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Dropout UK @ "Jack Comes Alive", Proud Camden Featuring Example

We Head North Of The Thames To See What All The Fuss Is About!

Described as its ‘second live embodiment’, online and print magazine ‘Who’s Jack’ hosted a thoroughly entertaining night of live music and inventive spectacles at Camden’s “Proud” venue on Wednesday night. Having already been praised in the capital’s media for its ‘stunningly good parties’, the brand’s reputation was boosted by this event, whose headline act, Example, was complimented by some emerging, promising talent.

With the intention of having the pages of its August issue manifest themselves physically in the form of a club night, camera crews swarmed the intertwining rooms capturing the vibrancy of the young crowd, and the various attractions. Having missed out on the goody bag, the highlight undoubtedly being a Calum Best aftershave (yes, he of ‘Celebrity Love Island’/ Lindsay Lohan fame), I was consoled by the impressive DJ turns from the likes of Russ Chimes.

As the congregation began to swell, the evening’s first band took to the stage. Hailing from Southampton, Montage Populaire impressed, offering a charming and mildly experimental set.

Swiftly to follow was David E Sugar, whose display was equally as enjoyable. Flanked by a drummer and bassist/keyboardist, his was a brief but well-received performance. Known previously for his musical eccentricities (namely, his pioneering of Chip-Tune via his experimentation with Gameboy sounds), his shows are now less esoteric.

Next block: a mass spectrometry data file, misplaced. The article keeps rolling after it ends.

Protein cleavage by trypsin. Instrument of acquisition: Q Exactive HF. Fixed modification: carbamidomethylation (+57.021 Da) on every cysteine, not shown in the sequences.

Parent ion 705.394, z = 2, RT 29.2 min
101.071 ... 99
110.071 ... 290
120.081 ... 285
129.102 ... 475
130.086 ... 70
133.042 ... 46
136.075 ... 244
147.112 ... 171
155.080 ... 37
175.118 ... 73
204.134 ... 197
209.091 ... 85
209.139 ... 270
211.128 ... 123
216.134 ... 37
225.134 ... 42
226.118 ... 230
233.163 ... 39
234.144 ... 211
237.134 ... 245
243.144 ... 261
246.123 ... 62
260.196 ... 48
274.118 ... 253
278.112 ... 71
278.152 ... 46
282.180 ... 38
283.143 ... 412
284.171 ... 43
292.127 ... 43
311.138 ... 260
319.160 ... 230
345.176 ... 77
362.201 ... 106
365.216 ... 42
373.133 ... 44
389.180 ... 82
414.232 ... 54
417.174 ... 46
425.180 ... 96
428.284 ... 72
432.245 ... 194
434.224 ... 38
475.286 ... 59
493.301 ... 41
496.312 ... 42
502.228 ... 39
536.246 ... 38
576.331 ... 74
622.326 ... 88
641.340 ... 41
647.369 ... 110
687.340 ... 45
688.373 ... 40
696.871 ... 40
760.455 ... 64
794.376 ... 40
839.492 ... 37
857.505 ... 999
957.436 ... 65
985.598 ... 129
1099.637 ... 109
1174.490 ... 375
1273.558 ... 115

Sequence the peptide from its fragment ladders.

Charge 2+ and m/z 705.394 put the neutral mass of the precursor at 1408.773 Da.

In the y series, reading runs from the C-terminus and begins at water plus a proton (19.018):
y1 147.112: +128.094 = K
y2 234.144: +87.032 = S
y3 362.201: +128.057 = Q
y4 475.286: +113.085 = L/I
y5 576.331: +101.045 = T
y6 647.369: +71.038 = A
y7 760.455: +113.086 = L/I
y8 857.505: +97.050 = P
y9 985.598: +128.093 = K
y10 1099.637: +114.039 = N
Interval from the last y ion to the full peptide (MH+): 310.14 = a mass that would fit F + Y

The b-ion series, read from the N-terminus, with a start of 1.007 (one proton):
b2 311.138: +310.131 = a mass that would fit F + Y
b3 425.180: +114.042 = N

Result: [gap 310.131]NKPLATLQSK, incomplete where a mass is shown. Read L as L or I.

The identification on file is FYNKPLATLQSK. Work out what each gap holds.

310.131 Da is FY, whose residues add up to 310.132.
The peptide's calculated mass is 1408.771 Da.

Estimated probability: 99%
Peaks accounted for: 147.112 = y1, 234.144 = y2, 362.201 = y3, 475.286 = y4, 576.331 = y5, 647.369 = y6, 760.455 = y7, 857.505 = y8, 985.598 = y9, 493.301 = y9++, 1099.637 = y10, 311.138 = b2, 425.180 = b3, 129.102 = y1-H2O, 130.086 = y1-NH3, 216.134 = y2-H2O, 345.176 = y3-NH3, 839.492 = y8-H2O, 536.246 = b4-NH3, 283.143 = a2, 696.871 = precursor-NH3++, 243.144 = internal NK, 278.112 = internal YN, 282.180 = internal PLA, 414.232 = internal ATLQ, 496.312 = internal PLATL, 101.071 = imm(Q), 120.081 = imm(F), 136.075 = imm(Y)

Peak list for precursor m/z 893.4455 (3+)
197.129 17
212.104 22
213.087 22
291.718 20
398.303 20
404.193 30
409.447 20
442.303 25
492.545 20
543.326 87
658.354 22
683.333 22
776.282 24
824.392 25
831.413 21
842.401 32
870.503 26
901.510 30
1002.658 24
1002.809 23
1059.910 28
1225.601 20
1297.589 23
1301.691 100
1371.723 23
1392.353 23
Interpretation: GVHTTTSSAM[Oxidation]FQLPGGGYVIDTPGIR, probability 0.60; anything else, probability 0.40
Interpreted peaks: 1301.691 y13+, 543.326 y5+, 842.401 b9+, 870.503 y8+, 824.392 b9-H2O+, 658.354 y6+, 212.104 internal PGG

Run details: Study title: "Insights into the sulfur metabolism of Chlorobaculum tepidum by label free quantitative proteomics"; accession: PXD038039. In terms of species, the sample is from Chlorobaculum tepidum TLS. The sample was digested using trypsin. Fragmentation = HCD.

Upon the exit of David E Sugar, the crowd enjoyed a series of rap hits from which the next act emerged. Mikill Pane is a highly refreshing rapper; his admitted disdain for contemporary hip-hop, and patient, deliberate flow does cast him as somewhat of an outsider. Tonight - white wine in hand - he was accompanied by producer Will Power, who has remixed tracks like ‘Party Animal’ and ‘Lucky’ for Pane. His assisting Pane’s foray into dubstep was a highlight of the set.

Simultaneously, over in Proud’s smaller gallery room, Allo Darlin’ were providing a stark sonic contrast. Remarkably, the twee four-piece (fronted by ukulele-wielding Elizabeth Morris) have existed as a collective for less than two years, although a couple of them do stray from their current day job into other bands. Attracting a slightly older crowd, their indie-pop was generally delightful.

Of course, the evening’s last billing was Example, and it would be a fitting climax. The June releases of album ‘Won’t Go Quietly’ and single ‘Kickstarts’, charting at number 4 and 3 respectively, suggest that the Londoner has now fully hit his stride, fulfilling all previous promise.

With such successful live music, and unique features (I am yet to mention the free food, scantily clad men advertising Jockey underwear and, for those brave enough, the Calum Best kissing booth), it’s likely ‘Who’s Jack’ will be drawing crowds to Camden for months to come.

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